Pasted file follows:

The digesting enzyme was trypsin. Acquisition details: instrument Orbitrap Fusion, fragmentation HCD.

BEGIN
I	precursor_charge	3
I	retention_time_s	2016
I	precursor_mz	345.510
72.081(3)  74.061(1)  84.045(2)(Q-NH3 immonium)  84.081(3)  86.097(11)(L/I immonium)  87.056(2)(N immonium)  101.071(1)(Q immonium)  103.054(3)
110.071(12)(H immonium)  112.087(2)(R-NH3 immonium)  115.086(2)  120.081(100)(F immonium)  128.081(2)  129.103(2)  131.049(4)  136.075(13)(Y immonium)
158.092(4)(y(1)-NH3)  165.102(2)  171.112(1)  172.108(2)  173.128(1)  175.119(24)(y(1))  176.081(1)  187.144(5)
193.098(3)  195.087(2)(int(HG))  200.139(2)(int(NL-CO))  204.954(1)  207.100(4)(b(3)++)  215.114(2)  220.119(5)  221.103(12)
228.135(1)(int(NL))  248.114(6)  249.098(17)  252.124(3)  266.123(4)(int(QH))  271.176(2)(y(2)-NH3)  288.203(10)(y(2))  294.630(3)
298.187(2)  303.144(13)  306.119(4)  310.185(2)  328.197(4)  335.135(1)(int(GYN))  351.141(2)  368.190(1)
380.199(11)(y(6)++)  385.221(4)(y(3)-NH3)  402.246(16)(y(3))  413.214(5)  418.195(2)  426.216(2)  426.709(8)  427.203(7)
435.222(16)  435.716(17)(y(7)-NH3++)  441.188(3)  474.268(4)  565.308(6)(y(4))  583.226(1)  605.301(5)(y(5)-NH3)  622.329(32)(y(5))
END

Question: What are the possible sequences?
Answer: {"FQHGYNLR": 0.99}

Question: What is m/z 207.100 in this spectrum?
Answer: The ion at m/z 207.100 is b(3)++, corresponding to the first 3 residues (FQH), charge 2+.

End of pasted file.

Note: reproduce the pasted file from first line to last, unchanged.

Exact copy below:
The digesting enzyme was trypsin. Acquisition details: instrument Orbitrap Fusion, fragmentation HCD.

BEGIN
I	precursor_charge	3
I	retention_time_s	2016
I	precursor_mz	345.510
72.081(3)  74.061(1)  84.045(2)(Q-NH3 immonium)  84.081(3)  86.097(11)(L/I immonium)  87.056(2)(N immonium)  101.071(1)(Q immonium)  103.054(3)
110.071(12)(H immonium)  112.087(2)(R-NH3 immonium)  115.086(2)  120.081(100)(F immonium)  128.081(2)  129.103(2)  131.049(4)  136.075(13)(Y immonium)
158.092(4)(y(1)-NH3)  165.102(2)  171.112(1)  172.108(2)  173.128(1)  175.119(24)(y(1))  176.081(1)  187.144(5)
193.098(3)  195.087(2)(int(HG))  200.139(2)(int(NL-CO))  204.954(1)  207.100(4)(b(3)++)  215.114(2)  220.119(5)  221.103(12)
228.135(1)(int(NL))  248.114(6)  249.098(17)  252.124(3)  266.123(4)(int(QH))  271.176(2)(y(2)-NH3)  288.203(10)(y(2))  294.630(3)
298.187(2)  303.144(13)  306.119(4)  310.185(2)  328.197(4)  335.135(1)(int(GYN))  351.141(2)  368.190(1)
380.199(11)(y(6)++)  385.221(4)(y(3)-NH3)  402.246(16)(y(3))  413.214(5)  418.195(2)  426.216(2)  426.709(8)  427.203(7)
435.222(16)  435.716(17)(y(7)-NH3++)  441.188(3)  474.268(4)  565.308(6)(y(4))  583.226(1)  605.301(5)(y(5)-NH3)  622.329(32)(y(5))
END

Question: What are the possible sequences?
Answer: {"FQHGYNLR": 0.99}

Question: What is m/z 207.100 in this spectrum?
Answer: The ion at m/z 207.100 is b(3)++, corresponding to the first 3 residues (FQH), charge 2+.